These attempts at an alignment with Fascist Italy were not ideologically-driven efforts in pursuance of collaboration with Germany. Indeed, in the summer and autumn of 1940 and in the winter of 1941, Laval, Baudouin and Darlan sought explicitly to appeal to Mussolini isolate the German government, weaken its domination and pressurise it into granting concessions on the armistice terms.
What this comparison suggests is that cultural perceptions functioned as shaping elements but not determining factors in the formulation of Vichy’s foreign policy.
The sudden, brutal nature of the rupture in Franco-British relations in July 1940 was perhaps best summed by the Marquis de Castellane, the First Secretary to the French embassy in London. Diplomats had spent years working to create an atmosphere of reciprocal trust and friendship between Britain and France. But after the attack on Mers-el-Kebir, ‘this closeness was destroyed within the space of one day […] we suddenly went from the closest of alliances to acts of hostility, a […] situation which has perhaps no precedent in modern history.’
Despite this, I would suggest there was nothing inevitable or irreversible in the rupture in relations. Rather, the picture is one of misunderstanding and wilful misrepresentation due in no small part to the changes and reduction in influence of the Ministry of Foreign Affairs.
According to Francois Charles-Roux, the secretary-general at the Foreign Ministry, ministers in Vichy suspected the entire French diplomatic service of disapproving of the government’s foreign policy and harbouring sympathies for Britain. As a consequence, many experienced diplomats were recalled, retired, moved or like Charles-Roux, resigned. Foreign policy came increasingly under the domain of two men who had little or little recent experience in foreign affairs. Instead, Laval and Darlan were driven by their own political agendas and personal views. Since leaving office in January 1936, Laval had been cut off from the Quai d’Orsay and was consequently out of touch when he returned to government in June 1940. Darlan’s lack of experience saw him out of his depth and outmanoeuvred. In the negotiations for the Protocols of Paris, for example, he made significant concessions to Germany on the use French airfields in Syria and the port of Bizerte for little in return. French diplomats expressed deep concern at Darlan’s ignorance of Nazi ideology and the delusion of those in Vichy who believed that the final peace terms would be like those at the end of the Franco-Prussian War, in which France would lose Alsace-Lorraine, pay some indemnities, and that would more or less be the end of the matter. The chaotic and inexpert nature of Franco-British relations during this period is epitomised in Louis Rougier’s unofficial mission to Britain in which he exaggerated his authority, misled his interlocutors in London and Vichy and ultimately only made matters worse.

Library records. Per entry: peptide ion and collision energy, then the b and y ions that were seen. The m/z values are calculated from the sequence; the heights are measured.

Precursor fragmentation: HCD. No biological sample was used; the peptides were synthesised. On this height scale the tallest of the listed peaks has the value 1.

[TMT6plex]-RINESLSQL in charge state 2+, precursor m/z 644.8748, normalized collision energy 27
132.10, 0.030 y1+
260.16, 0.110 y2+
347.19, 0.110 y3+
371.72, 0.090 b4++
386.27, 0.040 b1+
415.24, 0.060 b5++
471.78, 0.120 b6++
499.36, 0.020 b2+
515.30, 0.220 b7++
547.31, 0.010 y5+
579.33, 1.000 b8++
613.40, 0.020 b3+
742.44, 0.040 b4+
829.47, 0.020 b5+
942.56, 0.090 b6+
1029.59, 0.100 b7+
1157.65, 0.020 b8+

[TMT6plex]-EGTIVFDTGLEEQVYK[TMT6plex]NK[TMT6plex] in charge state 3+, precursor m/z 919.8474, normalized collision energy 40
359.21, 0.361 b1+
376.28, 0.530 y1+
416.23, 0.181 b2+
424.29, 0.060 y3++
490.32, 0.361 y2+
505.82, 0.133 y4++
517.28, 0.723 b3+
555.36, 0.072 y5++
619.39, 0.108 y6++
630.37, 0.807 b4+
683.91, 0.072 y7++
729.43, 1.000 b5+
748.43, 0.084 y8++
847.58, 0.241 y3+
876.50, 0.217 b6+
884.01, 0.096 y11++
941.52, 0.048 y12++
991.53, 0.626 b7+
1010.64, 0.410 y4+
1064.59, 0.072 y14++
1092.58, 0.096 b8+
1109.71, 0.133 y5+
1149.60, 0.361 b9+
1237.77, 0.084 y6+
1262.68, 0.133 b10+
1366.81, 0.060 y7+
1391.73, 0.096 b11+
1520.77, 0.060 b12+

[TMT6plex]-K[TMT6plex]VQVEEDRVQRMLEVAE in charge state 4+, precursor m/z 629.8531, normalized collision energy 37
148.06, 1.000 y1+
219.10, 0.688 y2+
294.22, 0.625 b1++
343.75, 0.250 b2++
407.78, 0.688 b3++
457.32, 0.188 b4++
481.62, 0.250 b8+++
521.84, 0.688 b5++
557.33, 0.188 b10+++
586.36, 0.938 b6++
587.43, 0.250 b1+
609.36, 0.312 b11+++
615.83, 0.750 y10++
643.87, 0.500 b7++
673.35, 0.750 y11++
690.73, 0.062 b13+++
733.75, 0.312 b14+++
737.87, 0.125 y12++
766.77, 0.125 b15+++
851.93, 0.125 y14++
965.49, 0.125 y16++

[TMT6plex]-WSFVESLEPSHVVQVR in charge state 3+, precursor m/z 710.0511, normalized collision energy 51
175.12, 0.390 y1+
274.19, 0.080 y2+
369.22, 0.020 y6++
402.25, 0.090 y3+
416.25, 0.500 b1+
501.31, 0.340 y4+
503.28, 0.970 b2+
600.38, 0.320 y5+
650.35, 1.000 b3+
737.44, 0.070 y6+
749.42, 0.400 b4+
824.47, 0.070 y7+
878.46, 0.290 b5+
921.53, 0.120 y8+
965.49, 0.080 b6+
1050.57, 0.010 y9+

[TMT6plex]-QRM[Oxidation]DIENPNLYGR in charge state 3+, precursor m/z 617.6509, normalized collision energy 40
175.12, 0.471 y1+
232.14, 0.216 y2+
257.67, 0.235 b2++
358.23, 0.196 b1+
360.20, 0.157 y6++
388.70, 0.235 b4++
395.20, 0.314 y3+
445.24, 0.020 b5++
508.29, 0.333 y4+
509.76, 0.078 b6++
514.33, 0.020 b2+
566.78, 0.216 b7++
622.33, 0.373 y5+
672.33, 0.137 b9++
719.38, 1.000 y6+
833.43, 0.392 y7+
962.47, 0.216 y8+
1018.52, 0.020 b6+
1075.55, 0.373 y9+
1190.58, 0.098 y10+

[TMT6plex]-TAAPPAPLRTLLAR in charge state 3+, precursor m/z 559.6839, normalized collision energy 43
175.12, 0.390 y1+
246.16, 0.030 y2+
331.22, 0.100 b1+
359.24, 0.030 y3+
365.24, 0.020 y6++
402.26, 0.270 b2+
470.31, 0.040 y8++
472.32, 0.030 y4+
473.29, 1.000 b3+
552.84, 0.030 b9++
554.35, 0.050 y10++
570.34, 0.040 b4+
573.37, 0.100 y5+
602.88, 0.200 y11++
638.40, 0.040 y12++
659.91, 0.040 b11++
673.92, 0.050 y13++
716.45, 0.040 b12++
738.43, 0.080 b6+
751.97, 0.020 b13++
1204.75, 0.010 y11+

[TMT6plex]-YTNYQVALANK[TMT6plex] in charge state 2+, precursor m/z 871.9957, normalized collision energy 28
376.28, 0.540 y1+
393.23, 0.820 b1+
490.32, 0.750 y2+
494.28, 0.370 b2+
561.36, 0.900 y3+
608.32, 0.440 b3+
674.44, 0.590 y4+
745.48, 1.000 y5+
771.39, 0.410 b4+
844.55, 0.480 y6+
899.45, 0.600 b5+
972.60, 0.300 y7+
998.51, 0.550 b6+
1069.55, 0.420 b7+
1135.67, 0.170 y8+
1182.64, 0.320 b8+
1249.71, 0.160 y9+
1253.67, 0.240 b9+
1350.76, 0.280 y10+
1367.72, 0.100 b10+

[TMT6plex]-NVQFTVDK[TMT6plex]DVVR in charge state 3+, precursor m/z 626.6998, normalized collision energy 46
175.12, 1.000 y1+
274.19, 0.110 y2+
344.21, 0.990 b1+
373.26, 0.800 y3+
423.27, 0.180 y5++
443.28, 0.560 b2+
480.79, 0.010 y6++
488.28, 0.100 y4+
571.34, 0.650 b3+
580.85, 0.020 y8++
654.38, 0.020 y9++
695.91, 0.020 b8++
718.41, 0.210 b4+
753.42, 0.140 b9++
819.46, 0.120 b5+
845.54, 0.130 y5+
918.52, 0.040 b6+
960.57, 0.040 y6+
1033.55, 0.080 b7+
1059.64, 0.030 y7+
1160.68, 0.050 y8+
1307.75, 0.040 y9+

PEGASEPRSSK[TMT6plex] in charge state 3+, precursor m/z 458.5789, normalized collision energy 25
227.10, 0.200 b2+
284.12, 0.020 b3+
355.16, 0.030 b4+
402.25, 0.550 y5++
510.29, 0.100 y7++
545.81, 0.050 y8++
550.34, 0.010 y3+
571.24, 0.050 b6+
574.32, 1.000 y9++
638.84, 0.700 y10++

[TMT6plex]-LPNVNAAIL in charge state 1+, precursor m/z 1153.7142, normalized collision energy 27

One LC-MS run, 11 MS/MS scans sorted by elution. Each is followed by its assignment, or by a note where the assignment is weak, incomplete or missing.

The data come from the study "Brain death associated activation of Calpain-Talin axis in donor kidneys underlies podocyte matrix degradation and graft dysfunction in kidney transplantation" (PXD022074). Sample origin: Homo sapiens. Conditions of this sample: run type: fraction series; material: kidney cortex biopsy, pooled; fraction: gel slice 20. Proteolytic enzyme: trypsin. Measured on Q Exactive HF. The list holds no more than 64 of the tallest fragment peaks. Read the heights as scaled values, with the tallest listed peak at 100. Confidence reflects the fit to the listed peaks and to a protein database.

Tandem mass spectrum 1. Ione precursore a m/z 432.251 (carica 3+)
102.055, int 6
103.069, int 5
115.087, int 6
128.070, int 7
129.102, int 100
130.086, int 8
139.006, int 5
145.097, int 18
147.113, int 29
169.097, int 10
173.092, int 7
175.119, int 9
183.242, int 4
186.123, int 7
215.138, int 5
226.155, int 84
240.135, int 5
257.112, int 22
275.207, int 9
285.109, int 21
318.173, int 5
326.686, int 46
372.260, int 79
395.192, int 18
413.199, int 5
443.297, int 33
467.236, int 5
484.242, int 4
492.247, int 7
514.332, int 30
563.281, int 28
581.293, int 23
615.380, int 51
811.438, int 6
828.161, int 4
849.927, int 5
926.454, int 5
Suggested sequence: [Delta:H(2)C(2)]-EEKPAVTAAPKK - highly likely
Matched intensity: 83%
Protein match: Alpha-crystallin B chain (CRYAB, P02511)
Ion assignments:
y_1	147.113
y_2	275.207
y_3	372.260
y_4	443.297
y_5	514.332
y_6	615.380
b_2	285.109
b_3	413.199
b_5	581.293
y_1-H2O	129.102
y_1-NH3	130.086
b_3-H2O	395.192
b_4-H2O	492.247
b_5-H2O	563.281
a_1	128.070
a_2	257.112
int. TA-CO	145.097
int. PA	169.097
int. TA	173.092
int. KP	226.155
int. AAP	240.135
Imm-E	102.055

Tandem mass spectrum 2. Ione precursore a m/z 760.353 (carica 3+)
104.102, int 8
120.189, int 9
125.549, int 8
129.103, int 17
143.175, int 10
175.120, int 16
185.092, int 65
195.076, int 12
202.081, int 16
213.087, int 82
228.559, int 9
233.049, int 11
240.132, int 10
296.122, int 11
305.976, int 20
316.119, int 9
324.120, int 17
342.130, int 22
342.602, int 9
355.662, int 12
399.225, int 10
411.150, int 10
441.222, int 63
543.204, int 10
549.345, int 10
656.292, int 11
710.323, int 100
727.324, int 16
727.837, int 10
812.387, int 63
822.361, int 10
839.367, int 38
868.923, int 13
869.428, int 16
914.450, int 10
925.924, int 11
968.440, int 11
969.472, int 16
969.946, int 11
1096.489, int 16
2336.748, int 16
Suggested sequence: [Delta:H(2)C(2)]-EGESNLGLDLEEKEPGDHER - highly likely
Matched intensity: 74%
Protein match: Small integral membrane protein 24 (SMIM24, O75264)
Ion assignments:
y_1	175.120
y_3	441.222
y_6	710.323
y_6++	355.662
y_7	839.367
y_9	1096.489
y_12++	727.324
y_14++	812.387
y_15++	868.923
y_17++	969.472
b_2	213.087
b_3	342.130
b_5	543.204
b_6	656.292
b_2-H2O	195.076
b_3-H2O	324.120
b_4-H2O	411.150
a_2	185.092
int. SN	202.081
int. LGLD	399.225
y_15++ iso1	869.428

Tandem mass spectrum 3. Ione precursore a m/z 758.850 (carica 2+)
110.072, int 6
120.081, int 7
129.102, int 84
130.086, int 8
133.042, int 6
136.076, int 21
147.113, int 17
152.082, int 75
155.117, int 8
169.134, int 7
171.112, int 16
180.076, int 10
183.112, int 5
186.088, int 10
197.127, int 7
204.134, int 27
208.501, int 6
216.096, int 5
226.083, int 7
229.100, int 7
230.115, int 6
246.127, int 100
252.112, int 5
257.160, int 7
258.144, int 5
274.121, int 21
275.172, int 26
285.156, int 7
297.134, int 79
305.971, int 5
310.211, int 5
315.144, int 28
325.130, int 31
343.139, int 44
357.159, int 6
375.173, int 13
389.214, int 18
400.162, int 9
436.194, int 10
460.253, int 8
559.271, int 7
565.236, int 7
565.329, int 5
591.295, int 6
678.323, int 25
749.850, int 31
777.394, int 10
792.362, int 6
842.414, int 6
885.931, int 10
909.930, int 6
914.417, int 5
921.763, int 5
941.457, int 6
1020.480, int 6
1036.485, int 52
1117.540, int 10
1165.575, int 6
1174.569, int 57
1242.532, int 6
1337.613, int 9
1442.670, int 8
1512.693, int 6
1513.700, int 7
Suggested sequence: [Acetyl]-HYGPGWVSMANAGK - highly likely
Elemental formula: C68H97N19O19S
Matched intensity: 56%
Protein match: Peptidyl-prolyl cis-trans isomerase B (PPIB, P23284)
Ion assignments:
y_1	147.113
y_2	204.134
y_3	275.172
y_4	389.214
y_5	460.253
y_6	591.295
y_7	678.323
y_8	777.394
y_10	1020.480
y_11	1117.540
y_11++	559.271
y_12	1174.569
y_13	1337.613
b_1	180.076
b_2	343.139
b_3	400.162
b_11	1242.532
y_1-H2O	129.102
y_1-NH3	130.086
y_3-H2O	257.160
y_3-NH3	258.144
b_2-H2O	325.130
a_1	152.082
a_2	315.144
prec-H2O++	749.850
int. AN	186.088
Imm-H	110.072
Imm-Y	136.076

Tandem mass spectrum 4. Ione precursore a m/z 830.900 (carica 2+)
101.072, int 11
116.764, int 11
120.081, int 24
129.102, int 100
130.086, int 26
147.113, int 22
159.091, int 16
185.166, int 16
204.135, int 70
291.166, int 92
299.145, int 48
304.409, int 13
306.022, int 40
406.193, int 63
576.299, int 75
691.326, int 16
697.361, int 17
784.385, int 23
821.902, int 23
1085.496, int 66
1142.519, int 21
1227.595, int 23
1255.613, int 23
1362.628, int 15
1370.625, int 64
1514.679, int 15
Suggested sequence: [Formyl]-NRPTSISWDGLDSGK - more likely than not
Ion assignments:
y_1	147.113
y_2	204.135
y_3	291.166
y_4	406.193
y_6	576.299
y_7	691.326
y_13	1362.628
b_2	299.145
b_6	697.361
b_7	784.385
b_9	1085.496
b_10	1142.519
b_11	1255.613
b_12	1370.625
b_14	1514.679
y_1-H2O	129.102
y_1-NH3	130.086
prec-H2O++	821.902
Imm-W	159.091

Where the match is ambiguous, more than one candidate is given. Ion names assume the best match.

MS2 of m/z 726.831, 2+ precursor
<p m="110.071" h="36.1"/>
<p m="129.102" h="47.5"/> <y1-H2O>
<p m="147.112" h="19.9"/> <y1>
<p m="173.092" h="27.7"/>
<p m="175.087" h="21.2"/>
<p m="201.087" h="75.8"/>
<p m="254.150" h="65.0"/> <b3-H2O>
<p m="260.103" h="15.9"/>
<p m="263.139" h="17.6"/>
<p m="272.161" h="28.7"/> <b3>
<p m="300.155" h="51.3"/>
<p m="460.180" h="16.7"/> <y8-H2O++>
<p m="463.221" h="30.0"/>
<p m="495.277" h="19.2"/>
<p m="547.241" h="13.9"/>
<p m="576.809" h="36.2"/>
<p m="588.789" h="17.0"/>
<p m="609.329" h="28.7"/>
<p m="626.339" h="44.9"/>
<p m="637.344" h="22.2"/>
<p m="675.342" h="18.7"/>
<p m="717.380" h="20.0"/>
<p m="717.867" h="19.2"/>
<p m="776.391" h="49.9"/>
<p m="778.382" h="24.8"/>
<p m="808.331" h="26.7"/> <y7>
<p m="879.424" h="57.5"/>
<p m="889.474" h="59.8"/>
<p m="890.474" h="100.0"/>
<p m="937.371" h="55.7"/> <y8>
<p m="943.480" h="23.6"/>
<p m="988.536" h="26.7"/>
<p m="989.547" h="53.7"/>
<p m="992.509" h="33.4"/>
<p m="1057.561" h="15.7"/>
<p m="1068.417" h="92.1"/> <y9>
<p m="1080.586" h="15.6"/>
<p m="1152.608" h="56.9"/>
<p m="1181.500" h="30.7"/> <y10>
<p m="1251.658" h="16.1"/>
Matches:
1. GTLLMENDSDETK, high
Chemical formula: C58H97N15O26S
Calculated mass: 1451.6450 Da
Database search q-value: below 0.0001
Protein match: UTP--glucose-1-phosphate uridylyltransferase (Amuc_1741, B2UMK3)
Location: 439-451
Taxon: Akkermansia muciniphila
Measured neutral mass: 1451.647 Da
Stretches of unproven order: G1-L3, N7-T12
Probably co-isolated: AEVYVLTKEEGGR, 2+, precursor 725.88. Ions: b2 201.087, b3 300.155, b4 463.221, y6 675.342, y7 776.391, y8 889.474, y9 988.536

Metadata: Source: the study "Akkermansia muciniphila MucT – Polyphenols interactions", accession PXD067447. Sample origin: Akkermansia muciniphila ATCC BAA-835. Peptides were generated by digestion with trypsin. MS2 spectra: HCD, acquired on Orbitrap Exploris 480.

As Baudouin noted in late September 1940, one of the consequences of allowing emotive negative perceptions to prevail over balanced analysis was that Franco-British relations had become a seemingly endless string of unfortunate incidents. And the main beneficiary of these misunderstandings was, of course, Germany.
The podcast of this and other papers presented at the colloquium is now available: https://soundcloud.com/ukinfrance/sets/britain-and-france-in-world-war-two